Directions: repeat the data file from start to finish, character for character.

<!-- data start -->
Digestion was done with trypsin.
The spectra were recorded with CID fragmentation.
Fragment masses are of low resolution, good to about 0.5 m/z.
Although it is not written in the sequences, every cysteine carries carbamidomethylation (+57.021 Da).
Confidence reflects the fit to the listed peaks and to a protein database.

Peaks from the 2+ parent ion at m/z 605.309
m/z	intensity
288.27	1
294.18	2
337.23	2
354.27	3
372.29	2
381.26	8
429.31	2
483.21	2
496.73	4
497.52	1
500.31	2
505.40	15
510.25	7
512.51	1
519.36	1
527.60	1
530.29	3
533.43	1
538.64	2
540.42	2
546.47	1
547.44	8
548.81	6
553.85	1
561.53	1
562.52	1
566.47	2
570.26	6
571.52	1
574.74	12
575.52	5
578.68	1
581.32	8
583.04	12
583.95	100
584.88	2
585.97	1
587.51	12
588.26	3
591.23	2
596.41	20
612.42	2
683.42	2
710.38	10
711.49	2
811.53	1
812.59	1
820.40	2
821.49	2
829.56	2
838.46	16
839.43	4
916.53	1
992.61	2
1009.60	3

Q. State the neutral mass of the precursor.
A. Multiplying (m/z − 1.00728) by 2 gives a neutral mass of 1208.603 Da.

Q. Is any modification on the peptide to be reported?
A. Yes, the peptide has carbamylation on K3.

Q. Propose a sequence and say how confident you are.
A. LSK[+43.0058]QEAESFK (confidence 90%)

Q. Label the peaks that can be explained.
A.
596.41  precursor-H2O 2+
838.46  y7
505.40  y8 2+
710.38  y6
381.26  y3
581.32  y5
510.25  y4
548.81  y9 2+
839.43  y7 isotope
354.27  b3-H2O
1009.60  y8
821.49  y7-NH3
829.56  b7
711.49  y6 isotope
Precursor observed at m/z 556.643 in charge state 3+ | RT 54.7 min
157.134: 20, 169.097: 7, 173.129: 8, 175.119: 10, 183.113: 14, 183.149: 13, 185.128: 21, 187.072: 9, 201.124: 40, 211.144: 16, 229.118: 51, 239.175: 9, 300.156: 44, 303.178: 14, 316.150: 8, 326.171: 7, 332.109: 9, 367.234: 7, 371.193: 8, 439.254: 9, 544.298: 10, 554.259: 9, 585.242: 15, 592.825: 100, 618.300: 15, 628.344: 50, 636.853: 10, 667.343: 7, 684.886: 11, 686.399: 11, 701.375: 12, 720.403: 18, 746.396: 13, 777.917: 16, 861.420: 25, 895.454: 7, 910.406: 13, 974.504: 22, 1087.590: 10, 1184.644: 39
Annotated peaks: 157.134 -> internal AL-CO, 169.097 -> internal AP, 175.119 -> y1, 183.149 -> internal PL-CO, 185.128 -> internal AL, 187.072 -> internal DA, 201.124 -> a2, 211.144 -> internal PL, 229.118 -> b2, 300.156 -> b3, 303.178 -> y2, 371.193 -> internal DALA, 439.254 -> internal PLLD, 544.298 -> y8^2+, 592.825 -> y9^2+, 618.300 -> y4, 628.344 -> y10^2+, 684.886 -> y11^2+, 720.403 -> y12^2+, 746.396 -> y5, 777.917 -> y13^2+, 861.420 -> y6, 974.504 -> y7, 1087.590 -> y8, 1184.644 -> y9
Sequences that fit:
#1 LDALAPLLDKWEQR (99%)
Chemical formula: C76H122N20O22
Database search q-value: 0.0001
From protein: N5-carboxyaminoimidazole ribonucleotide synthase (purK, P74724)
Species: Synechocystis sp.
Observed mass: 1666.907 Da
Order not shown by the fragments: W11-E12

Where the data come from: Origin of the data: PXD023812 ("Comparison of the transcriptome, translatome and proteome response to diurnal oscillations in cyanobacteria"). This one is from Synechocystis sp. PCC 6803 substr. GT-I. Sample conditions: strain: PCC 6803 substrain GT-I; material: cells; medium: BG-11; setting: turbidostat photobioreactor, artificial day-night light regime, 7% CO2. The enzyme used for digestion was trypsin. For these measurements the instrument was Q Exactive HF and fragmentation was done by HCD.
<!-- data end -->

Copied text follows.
Digestion was done with trypsin.
The spectra were recorded with CID fragmentation.
Fragment masses are of low resolution, good to about 0.5 m/z.
Although it is not written in the sequences, every cysteine carries carbamidomethylation (+57.021 Da).
Confidence reflects the fit to the listed peaks and to a protein database.

Peaks from the 2+ parent ion at m/z 605.309
m/z	intensity
288.27	1
294.18	2
337.23	2
354.27	3
372.29	2
381.26	8
429.31	2
483.21	2
496.73	4
497.52	1
500.31	2
505.40	15
510.25	7
512.51	1
519.36	1
527.60	1
530.29	3
533.43	1
538.64	2
540.42	2
546.47	1
547.44	8
548.81	6
553.85	1
561.53	1
562.52	1
566.47	2
570.26	6
571.52	1
574.74	12
575.52	5
578.68	1
581.32	8
583.04	12
583.95	100
584.88	2
585.97	1
587.51	12
588.26	3
591.23	2
596.41	20
612.42	2
683.42	2
710.38	10
711.49	2
811.53	1
812.59	1
820.40	2
821.49	2
829.56	2
838.46	16
839.43	4
916.53	1
992.61	2
1009.60	3

Q. State the neutral mass of the precursor.
A. Multiplying (m/z − 1.00728) by 2 gives a neutral mass of 1208.603 Da.

Q. Is any modification on the peptide to be reported?
A. Yes, the peptide has carbamylation on K3.

Q. Propose a sequence and say how confident you are.
A. LSK[+43.0058]QEAESFK (confidence 90%)

Q. Label the peaks that can be explained.
A.
596.41  precursor-H2O 2+
838.46  y7
505.40  y8 2+
710.38  y6
381.26  y3
581.32  y5
510.25  y4
548.81  y9 2+
839.43  y7 isotope
354.27  b3-H2O
1009.60  y8
821.49  y7-NH3
829.56  b7
711.49  y6 isotope
Precursor observed at m/z 556.643 in charge state 3+ | RT 54.7 min
157.134: 20, 169.097: 7, 173.129: 8, 175.119: 10, 183.113: 14, 183.149: 13, 185.128: 21, 187.072: 9, 201.124: 40, 211.144: 16, 229.118: 51, 239.175: 9, 300.156: 44, 303.178: 14, 316.150: 8, 326.171: 7, 332.109: 9, 367.234: 7, 371.193: 8, 439.254: 9, 544.298: 10, 554.259: 9, 585.242: 15, 592.825: 100, 618.300: 15, 628.344: 50, 636.853: 10, 667.343: 7, 684.886: 11, 686.399: 11, 701.375: 12, 720.403: 18, 746.396: 13, 777.917: 16, 861.420: 25, 895.454: 7, 910.406: 13, 974.504: 22, 1087.590: 10, 1184.644: 39
Annotated peaks: 157.134 -> internal AL-CO, 169.097 -> internal AP, 175.119 -> y1, 183.149 -> internal PL-CO, 185.128 -> internal AL, 187.072 -> internal DA, 201.124 -> a2, 211.144 -> internal PL, 229.118 -> b2, 300.156 -> b3, 303.178 -> y2, 371.193 -> internal DALA, 439.254 -> internal PLLD, 544.298 -> y8^2+, 592.825 -> y9^2+, 618.300 -> y4, 628.344 -> y10^2+, 684.886 -> y11^2+, 720.403 -> y12^2+, 746.396 -> y5, 777.917 -> y13^2+, 861.420 -> y6, 974.504 -> y7, 1087.590 -> y8, 1184.644 -> y9
Sequences that fit:
#1 LDALAPLLDKWEQR (99%)
Chemical formula: C76H122N20O22
Database search q-value: 0.0001
From protein: N5-carboxyaminoimidazole ribonucleotide synthase (purK, P74724)
Species: Synechocystis sp.
Observed mass: 1666.907 Da
Order not shown by the fragments: W11-E12

Where the data come from: Origin of the data: PXD023812 ("Comparison of the transcriptome, translatome and proteome response to diurnal oscillations in cyanobacteria"). This one is from Synechocystis sp. PCC 6803 substr. GT-I. Sample conditions: strain: PCC 6803 substrain GT-I; material: cells; medium: BG-11; setting: turbidostat photobioreactor, artificial day-night light regime, 7% CO2. The enzyme used for digestion was trypsin. For these measurements the instrument was Q Exactive HF and fragmentation was done by HCD.